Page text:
Front Runner is not as singular as one would prefer. Reitman’s just rolling with what seems most convenient per scene, ignoring any manner of consistent tone to just give Jackman an opportunity to act beyond proportion. Its inherent messiness does equally put into question whether it can successfully mirror any negative back and forth the legitimate media possesses versus government officials in 2018. It’s more bland pastiche as it is a schemingly clever satire, and when already riddled with inaccuracies (a move Reitman likely considered for artistic liberties), the sting only seeks to inflict further injury to idle insults. It’s kept strictly as a product for the decade it encapsulates, all done lazily. I gained a certain understanding for the political climate in the late 80s, but remove Jackman from the picture, and the only goodwill Reitman can hold is stolen away. He holds the cards for the film’s few cases of raw tension, only when the time seems right to pull a straight flush. Simmons and Farmiga, as well as Last Man Standing standout Kaitlyn Dever as young Andrea Hart are especially buoyant in certain scenes, flatlining in others. Heck, even Alfred Molina would’ve stood to do more on behalf of the traditional media, portraying the brash then-Washington Post chief editor Ben Bradlee. Any time Molina’s on screen, with a character he’s clearly prepared for, there’s often not enough of him to go around.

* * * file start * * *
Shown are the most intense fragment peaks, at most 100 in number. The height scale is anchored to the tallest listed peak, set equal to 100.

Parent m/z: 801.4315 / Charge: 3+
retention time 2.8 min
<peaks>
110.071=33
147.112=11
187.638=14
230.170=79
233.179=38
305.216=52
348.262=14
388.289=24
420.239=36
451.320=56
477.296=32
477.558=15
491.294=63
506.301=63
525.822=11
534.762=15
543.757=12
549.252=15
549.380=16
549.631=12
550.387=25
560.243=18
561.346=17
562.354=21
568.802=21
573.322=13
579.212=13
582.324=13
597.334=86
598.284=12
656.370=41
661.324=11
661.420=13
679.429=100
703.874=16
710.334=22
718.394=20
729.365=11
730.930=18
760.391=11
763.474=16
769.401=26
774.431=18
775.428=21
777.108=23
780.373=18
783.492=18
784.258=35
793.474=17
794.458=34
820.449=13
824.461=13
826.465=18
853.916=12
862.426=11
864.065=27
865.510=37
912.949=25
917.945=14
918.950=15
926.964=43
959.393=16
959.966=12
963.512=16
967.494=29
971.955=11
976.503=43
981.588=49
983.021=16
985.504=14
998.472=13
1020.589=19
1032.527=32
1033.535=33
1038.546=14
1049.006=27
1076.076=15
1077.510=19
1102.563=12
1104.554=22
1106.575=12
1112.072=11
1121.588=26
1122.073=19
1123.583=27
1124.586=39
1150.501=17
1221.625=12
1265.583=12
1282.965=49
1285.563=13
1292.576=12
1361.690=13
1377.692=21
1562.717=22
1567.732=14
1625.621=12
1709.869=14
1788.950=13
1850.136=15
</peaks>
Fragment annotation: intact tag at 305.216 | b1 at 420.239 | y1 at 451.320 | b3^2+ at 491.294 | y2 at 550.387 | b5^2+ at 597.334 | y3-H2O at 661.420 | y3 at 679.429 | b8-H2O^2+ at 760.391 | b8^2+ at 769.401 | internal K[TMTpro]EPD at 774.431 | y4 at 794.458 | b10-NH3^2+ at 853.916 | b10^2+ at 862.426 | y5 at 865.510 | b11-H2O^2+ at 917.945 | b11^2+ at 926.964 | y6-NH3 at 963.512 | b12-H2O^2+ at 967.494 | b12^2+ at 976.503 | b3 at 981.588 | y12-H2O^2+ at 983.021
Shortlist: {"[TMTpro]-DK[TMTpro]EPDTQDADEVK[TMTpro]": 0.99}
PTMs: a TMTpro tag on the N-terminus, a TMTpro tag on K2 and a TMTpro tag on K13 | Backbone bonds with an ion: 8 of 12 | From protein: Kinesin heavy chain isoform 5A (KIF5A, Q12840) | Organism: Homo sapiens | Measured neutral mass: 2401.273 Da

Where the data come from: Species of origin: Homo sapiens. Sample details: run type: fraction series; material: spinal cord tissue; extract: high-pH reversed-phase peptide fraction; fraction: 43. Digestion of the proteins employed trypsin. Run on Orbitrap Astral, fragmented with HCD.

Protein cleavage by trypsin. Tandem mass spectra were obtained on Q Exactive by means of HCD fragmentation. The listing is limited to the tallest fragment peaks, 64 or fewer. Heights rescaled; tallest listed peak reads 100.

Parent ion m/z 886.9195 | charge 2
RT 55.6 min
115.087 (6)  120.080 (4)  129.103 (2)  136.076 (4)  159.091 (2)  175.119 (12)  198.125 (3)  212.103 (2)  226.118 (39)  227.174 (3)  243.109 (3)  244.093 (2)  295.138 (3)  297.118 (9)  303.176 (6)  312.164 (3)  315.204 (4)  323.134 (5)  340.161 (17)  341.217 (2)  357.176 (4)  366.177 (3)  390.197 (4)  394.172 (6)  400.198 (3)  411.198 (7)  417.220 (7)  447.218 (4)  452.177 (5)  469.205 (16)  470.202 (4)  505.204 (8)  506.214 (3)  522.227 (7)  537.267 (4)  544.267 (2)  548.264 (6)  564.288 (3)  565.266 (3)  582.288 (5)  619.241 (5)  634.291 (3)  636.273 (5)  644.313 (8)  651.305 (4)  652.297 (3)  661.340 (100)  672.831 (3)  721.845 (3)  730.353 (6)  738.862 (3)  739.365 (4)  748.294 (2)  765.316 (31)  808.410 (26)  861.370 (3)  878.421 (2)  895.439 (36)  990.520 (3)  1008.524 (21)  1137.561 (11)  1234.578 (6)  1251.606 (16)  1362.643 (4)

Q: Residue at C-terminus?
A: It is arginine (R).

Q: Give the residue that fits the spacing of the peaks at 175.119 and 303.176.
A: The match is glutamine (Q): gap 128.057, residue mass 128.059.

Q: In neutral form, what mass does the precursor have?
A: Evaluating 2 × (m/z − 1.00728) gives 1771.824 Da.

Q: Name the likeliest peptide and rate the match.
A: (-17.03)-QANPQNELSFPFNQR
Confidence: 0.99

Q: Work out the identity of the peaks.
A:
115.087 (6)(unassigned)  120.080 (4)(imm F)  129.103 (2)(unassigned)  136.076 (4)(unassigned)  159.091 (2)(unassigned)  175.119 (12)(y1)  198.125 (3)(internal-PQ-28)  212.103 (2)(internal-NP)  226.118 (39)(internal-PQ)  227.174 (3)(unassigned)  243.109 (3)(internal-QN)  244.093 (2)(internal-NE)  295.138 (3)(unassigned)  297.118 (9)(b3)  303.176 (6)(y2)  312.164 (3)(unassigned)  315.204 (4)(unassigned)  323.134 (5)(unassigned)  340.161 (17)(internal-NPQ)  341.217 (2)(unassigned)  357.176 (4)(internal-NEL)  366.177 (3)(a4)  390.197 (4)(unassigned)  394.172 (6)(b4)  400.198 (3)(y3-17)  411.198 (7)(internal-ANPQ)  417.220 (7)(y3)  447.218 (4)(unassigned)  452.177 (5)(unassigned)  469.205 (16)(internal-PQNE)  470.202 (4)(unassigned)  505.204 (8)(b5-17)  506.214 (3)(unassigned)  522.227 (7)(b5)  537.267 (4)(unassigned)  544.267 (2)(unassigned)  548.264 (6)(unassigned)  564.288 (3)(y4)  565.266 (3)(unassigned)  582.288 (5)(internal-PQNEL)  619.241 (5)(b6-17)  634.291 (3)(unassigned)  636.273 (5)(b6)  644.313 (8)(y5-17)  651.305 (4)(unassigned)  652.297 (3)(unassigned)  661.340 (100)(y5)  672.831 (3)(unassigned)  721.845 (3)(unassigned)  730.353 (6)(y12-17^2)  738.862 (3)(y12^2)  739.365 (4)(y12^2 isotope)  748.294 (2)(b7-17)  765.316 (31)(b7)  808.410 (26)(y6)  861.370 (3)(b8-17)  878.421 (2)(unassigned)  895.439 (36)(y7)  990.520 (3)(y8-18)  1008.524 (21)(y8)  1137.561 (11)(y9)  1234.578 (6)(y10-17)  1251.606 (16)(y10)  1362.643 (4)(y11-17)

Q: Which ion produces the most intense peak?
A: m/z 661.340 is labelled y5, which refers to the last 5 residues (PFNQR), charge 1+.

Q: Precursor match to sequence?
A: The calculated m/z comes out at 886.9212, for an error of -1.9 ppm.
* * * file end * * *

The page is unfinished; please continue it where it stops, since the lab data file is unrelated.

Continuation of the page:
Complete with a standard Rob Simonson score, not quite echoing the warmth he delivered in Love, Simon, and with Eric Steelburg’s fuzzy, faded light visuals that stay in line with most of Reitman’s prior films, there’s just little to find out of The Front Runner that one could’ve easily searched in a library in less time. While Jackman delivers a role adding to his unique range as an actor, certainly enough to assure him a likely Globe nomination (though not much else, I’m afraid), he struggles to provide much else for Gary Hart’s case as a doomed hero, apart from that usual charisma we’ve seen from the Aussie performer time and again. Whether or not viewers had lived through the trauma, that heartbreak, the overwhelming embarrassment for both campaigners and journalists, I, like many, will have walked out of the theater asking if the real world version was better than a painfully dramaticized exercise in overstretching the truth a bit too much. The honest answer: perhaps. (C)
The Front Runner opens in Seattle this weekend, Bellevue’s Cinemark Lincoln Square; wide break next Wednesday, 11/21; rated R for language including some sexual references; 113 minutes.